I believe that there`s a reference-book of absorption spectrum for every aroma-chemical (lactones, aldehydes, terpenes, esters, patented synthetic molecules, etc.), so it could be easily found in physics or chemistry library (for patented - in those Givaudan, Takasago, etc).
    But what is not so easy to found - the light-stability tables, to see the dependence of smell versus intensity and wavelenght of light and time.

    Though I`m sure that it should have an exponential rate in time - but the smell is integrated and highly personal thing, so if molecule A under the sunlight becomes molecule B with different smell, it is still tricky to say when smell A will be disappeared fully, and what will be the smell of mixture of smells A and B.

    I believe that nobody cares about it. Spoiled perfume is just perfume with more or less different scent, that`s it. And the only advice could be - make your perfumes to avoid the direct sunlight.
    Vetiver The Great!!!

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    Default Re: Wavelengths of light, and respective degredation...

    Moonlight is really good for them .... seriously !!

    SALES
    JANUARY 2013 ..http://community.basenotes.net/showthread.php?t=232133

    *** SPECIAL - LUI ROCHAS , 3.3oz Sealed ***

    FLACON .. Updating Soon flacon.ambaric.net/viewtopic.php?t=43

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    Default Re: Wavelengths of light, and respective degredation...

    Let me start by saying that the previous answers are very good. I agree with what they've said. Irish has a good summary of the overall, and moon_fish is showing the theory behind what I've got for you. And Dimitrios has the real answer (see PS at end...)

    I actually studied with a photochemist. I had this huge-ass answer that I was going to post, but I think I'm going to put it on my blog tomorrow instead. I mean, it was like three pages or something. Ridiculous! But this is a really cool question.

    PS Dimitrios - 100% agreement there. Nothing like testing fragrances in the moonlight with a beautiful assistant. Speaking of which..... g'nite all!
    * * * *

  8. #8

    Default Re: Wavelengths of light, and respective degredation...

    I used to think light doesnt do anything to frags - then I bought the 2007 L'eau d'Issey, which had been left out of a box sitting in a shop window for god knows how long. It literally dissapeared after 10 mins - with a very, very slight 'lemon pledge' smell to it. The same frag I tested in Myers was strong for at least an hour. I took it back and changed it for Live Jazz & XS.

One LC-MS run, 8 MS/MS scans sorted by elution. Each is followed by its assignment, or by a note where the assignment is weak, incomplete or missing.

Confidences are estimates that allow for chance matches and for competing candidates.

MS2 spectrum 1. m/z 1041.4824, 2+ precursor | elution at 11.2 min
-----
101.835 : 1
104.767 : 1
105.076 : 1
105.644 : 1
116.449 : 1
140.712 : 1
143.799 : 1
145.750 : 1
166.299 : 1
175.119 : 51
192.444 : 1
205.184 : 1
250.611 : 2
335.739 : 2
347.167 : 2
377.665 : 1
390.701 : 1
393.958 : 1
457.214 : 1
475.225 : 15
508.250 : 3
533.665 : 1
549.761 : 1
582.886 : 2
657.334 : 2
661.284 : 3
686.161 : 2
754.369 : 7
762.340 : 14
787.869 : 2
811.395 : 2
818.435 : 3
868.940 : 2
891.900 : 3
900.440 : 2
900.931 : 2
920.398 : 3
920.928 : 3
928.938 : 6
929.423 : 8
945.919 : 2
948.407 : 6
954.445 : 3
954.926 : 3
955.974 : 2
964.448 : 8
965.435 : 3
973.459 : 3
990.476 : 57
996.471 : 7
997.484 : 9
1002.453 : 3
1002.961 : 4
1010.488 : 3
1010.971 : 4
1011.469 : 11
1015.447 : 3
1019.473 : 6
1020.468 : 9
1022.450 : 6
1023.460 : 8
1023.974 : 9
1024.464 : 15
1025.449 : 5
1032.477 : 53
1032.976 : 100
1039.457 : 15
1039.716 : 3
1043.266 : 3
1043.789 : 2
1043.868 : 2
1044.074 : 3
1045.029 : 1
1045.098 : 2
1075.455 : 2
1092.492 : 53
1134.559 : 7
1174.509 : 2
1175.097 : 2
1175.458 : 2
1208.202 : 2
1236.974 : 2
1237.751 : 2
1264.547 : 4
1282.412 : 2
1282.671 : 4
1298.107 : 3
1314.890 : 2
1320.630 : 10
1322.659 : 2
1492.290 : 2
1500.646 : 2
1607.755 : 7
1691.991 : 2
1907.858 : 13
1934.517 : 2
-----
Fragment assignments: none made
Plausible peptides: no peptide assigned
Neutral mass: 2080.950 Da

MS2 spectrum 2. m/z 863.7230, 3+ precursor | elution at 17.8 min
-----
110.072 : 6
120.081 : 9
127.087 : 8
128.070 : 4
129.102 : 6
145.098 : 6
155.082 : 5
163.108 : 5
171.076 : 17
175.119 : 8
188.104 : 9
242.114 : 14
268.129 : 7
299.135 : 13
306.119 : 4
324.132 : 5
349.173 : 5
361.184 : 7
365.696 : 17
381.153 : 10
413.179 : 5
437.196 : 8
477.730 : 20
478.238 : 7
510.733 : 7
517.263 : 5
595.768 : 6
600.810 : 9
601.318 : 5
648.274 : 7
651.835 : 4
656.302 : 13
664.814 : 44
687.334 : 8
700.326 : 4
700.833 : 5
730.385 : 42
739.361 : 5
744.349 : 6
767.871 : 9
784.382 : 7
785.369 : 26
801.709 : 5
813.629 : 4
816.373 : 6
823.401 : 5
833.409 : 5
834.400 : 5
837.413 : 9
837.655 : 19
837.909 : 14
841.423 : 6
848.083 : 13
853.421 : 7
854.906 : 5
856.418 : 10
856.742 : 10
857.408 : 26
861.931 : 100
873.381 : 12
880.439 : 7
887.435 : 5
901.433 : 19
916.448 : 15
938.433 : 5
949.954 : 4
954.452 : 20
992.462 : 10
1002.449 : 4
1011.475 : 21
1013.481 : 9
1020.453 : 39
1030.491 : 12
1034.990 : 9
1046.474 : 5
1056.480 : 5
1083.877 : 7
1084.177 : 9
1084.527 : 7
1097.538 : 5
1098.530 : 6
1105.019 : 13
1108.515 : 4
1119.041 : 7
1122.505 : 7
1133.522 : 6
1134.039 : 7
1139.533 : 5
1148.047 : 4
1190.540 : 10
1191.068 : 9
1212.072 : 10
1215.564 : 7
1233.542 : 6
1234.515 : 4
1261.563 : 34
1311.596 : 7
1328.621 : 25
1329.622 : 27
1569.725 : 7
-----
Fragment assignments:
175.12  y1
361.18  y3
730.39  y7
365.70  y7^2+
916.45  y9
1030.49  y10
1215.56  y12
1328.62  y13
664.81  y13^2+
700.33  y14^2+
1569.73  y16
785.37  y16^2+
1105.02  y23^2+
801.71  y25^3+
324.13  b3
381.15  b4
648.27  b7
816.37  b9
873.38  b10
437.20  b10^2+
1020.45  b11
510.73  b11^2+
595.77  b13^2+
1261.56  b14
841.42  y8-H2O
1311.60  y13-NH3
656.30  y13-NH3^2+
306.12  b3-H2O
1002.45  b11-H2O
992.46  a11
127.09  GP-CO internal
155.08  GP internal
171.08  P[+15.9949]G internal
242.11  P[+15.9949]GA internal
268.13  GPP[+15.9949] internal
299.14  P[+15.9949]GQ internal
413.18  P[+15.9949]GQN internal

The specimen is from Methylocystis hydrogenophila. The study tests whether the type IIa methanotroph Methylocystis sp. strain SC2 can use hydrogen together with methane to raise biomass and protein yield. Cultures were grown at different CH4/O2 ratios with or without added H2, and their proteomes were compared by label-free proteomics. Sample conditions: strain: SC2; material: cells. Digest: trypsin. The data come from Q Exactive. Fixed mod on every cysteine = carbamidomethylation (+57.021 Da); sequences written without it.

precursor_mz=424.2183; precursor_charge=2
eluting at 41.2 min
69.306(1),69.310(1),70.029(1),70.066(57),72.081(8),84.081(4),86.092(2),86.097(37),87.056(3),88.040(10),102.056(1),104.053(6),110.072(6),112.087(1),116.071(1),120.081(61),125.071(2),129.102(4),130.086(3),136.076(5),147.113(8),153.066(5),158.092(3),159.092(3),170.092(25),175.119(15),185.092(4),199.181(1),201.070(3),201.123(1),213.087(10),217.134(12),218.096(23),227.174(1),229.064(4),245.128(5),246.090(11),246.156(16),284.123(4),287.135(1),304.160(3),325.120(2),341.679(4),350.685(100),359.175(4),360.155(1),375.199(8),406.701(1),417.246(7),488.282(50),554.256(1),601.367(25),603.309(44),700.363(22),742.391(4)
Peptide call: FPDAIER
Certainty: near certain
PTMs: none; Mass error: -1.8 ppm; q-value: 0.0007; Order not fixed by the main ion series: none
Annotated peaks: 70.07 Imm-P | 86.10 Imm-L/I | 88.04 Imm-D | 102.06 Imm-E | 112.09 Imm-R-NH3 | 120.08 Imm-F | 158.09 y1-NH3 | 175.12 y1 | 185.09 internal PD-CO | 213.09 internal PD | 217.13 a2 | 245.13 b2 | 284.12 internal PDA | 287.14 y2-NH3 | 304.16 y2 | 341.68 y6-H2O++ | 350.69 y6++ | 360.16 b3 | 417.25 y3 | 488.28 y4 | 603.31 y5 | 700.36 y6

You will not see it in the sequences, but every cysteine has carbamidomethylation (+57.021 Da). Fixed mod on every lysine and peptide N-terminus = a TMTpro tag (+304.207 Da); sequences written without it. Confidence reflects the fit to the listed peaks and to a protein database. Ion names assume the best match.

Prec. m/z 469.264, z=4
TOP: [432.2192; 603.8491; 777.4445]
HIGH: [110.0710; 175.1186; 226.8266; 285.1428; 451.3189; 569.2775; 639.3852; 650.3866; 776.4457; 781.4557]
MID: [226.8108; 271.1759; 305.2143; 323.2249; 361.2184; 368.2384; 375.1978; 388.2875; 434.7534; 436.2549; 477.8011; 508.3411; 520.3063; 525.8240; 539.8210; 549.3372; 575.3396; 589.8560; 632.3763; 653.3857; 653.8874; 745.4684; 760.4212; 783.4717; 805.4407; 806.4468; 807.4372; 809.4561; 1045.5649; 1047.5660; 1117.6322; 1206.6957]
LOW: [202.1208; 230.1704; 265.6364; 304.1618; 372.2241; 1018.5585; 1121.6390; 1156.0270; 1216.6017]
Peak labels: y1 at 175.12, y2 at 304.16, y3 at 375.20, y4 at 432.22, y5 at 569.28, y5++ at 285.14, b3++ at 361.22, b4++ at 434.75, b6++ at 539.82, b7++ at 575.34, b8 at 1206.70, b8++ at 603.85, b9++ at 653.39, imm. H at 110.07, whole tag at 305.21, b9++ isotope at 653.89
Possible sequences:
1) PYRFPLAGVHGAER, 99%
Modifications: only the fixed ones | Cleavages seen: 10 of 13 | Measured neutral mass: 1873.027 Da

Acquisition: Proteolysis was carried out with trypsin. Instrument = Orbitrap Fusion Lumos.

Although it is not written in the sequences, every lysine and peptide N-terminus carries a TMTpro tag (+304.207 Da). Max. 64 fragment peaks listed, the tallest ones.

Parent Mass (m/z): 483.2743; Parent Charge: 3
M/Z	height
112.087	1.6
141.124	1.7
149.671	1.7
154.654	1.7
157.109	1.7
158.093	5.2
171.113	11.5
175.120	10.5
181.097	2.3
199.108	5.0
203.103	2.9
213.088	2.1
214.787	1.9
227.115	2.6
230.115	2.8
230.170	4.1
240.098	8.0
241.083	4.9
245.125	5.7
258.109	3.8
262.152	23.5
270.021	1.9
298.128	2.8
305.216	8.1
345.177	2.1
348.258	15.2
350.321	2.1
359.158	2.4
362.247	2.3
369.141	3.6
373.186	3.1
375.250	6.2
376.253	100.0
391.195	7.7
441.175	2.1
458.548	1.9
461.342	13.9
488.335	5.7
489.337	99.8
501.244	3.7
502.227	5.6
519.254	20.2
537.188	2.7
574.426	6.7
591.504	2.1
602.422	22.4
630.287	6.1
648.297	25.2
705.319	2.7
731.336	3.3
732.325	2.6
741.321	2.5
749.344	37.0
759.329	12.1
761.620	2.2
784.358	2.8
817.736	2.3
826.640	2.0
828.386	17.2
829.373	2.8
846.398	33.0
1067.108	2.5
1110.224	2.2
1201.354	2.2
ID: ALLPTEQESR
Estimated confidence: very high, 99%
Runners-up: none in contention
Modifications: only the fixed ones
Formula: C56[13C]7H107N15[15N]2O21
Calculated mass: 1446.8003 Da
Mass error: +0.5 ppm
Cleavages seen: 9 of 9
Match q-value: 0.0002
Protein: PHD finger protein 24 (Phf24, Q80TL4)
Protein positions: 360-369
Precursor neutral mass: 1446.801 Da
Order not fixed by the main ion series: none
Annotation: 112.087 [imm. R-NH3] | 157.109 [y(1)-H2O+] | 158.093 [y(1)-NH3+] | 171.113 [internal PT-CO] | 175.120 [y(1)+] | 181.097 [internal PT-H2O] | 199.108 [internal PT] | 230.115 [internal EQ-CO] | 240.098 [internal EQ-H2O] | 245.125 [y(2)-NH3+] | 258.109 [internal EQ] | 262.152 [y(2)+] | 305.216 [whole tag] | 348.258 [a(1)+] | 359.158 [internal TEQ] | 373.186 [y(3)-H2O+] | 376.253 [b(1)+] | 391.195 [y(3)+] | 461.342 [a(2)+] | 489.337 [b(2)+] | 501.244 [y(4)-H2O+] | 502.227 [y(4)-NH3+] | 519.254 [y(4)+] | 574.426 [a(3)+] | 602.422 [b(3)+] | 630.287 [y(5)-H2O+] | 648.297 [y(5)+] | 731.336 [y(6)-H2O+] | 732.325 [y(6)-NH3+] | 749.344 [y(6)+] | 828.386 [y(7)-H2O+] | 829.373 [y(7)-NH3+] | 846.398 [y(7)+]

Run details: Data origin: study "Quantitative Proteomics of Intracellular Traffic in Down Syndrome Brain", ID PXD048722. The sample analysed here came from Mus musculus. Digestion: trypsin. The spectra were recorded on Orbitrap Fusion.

After this, I keep all my frags in a cupboard.
    Looking for: Andy Tauer - L'air du Desert Morocain & Incense Extreme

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  9. #9

    Default Re: Wavelengths of light, and respective degredation...

    Hmmm.. I am not convinced... we need to do some testin'

    Me and the beautiful assitant A couple of unbiased researchers will volunteer to test the effects of Light on fragrances...
    they will need some Basenoters to donate some EDTs, preferably:
    -Bottles of Le Labo Rose 31 or vanilla 44 (no it wont work with another Le labo fragrance)
    -Vintage, Ultra hard to find fragrances.
    -All Natural Perfumes.

    Something tells me a full bottle of Angeliques sous La pluie will also be needed. I just finished my decant, otherwise I would gladly donate it. PM me so I can send you the address of my home an independent and serious lab.

    We all have to do sacrifices in the name of science.
    Last edited by irish; 23rd July 2008 at 07:31 AM.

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    Default Re: Wavelengths of light, and respective degredation...

    Quote Originally Posted by Redneck Perfumisto View Post
    I actually studied with a photochemist. I had this huge-ass answer that I was going to post, but I think I'm going to put it on my blog tomorrow instead. I mean, it was like three pages or something. Ridiculous! But this is a really cool question.
    I have the same ... errrr ... affliction as Redneck Perfumisto. My physics dissertation focussed on calculating the quantum scattering cross sections of electrons crashing into atoms. And as I'm sure Redneck would be happy to tell you, those calculations are very similar to those of light scattering from molecules. However, all physics ever delivered to me was gray hair and a cynical nature that it has taken years to get under control. Knowing what happens when different energies of electrons hit atoms has only provided me a periodic "Oooo, impressive ..." during job interviews. That, and $4.50 gets me a latte. Here's all you really need to know: